“… the Kuttner story which most impressed me in those most impressionable days was his short novel The Dark World. I returned to it time and time, reading it over and over again, drawn by its colorful, semi-mythic characters and strong action … looking back, Kuttner and Moore—and, specifically, The Dark World—were…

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Pulp Appeal: Rafael Sabatini

Posted: September 25, 2017 in Uncategorized

Cameron talks Rafael Sabatini…. an author who I sadly have not read.

Broadswords and Blasters

Scaramouche_1952_filmSwashbuckling adventures have been popular with the general public for hundreds of years. Tales of heroic sword fighters in pitched battle against unbeatable odds go back quite literally to some of the earliest works of written literature, surviving in the tales of Gilgamesh, books from the Bible, and the earliest works about Robin Hood. These works really hit popular stride in the 1800s, particularly after the success of Alexandre Dumas (pere) and his d’Artagnan romances. But as much as Dumas placed a stamp on contemporary versions of the swashbuckler, it is a later writer, famous at the time but often overlooked now, whose works refined the iconic profile of the swashbuckler–Rafael Sabatini.

seahawkSabatini was a native Italian who spent much of his youth traveling and attending school in Europe. He was a polyglot, attaining fluency in several languages, but most importantly English, because it is the language in which he…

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Pulp Consumption : Brick

Posted: September 18, 2017 in Uncategorized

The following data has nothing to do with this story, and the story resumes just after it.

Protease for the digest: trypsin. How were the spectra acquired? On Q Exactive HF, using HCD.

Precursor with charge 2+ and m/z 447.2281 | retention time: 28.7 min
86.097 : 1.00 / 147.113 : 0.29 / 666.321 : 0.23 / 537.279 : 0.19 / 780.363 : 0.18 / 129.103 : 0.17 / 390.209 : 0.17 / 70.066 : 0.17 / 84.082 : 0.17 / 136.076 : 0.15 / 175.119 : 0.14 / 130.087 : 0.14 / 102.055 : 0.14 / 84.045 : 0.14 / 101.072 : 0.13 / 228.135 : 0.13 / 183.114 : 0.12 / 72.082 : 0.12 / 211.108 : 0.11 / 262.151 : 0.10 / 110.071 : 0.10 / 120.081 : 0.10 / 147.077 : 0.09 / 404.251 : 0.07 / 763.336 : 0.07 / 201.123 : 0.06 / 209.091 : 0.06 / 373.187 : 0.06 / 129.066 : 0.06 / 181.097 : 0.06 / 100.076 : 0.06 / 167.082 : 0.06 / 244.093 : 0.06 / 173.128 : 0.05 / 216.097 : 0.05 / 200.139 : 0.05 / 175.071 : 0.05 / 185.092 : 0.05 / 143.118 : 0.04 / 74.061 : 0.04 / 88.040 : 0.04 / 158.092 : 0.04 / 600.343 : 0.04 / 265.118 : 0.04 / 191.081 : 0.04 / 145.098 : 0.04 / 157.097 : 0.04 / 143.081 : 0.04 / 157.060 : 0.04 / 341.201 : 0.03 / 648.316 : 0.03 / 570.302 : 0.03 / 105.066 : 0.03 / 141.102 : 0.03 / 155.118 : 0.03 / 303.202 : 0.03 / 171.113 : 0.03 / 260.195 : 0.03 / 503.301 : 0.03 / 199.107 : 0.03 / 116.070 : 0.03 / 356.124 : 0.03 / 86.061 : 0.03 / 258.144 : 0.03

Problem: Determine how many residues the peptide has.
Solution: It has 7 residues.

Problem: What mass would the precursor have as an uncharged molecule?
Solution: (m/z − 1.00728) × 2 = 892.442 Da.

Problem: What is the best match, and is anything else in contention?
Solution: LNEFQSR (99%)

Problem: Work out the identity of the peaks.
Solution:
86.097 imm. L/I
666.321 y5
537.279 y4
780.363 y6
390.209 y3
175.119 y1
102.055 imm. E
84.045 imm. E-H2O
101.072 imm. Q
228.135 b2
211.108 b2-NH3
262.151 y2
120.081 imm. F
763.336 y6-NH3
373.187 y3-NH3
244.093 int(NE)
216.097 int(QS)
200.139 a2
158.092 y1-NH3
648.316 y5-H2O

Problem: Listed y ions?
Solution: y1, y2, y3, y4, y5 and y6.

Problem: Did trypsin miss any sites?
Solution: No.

Broadswords and Blasters

BRICK is a 2005 neo-noir film starring Joseph Gordon-Levitt as Brendan, a high school loner who ends up investigating the untimely murder of his ex-girlfriend, Emily. The action gets kicked off quickly enough. A phone call. A cry for help. The discovery of a body.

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What follows is an intricate web of deception, revenge, drugs, and rivalry all set against the backdrop of maneuvering through high school. None of the characters, not even Brendan, can be classified as completely innocent. Brendan holds to his own code of honor, not truly a criminal, but willing to act outside of the traditional bounds of morality to accomplish his goals. He’s also smart enough to know that it is isn’t the person who pulls the trigger that’s the real villain, but the person who makes sure that the victim is in front of the gun.

Some of what makes BRICK stand out is…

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Haven’t done one of these challenges in a while, but decided to try and knock some of the rust off. So, yes, a story featuring Good and Evil. Or, Good versus Evil. Though this may be more Evil vs. Evil. Ahh well. Enjoy. Original challenge can be found here! Read the rest of this entry »

Pulp Appeal: Pulp Fiction

Posted: September 11, 2017 in Uncategorized

Cameron (finally) tackled PULP FICTION (the movie)!

Broadswords and Blasters

Pulp_Fiction_(1994)_posterTime to address the elephant in the room. It’s been quietly sitting in the corner for the last seven months, but today it is begging me for attention.

Say the words “Pulp Fiction” to most adults in America and they won’t think about Robert Howard, Tarzan, the Cthulhu Mythos, or The Maltese Falcon. For a large portion of the American consumer public “Pulp Fiction” means one thing – the 1994 film written and directed by Quentin Tarantino. Hell, when you Google the phrase, the first three pages of results are about the film. It’s not until about halfway down the fourth page that something else[1] pops into the mix.

Pulp Fiction is not Tarantino’s entry into film, but it is the work that pushed him out into the public eye. The title begs the question: Is Pulp Fiction pulp fiction? Yes, most definitely. And why not? It’s an…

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Issue 3 Cover Reveal

Posted: September 6, 2017 in Uncategorized

Issue 3 cover reveal!

Broadswords and Blasters

Luke Spooner/Carrion House knocked it out of the park again! This cover illustrates the creepy pirate tale “Moss” by Will Bernardara, Jr.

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Need to catch up? Have no fear! Issue 1 and Issue 2 are still available to purchase.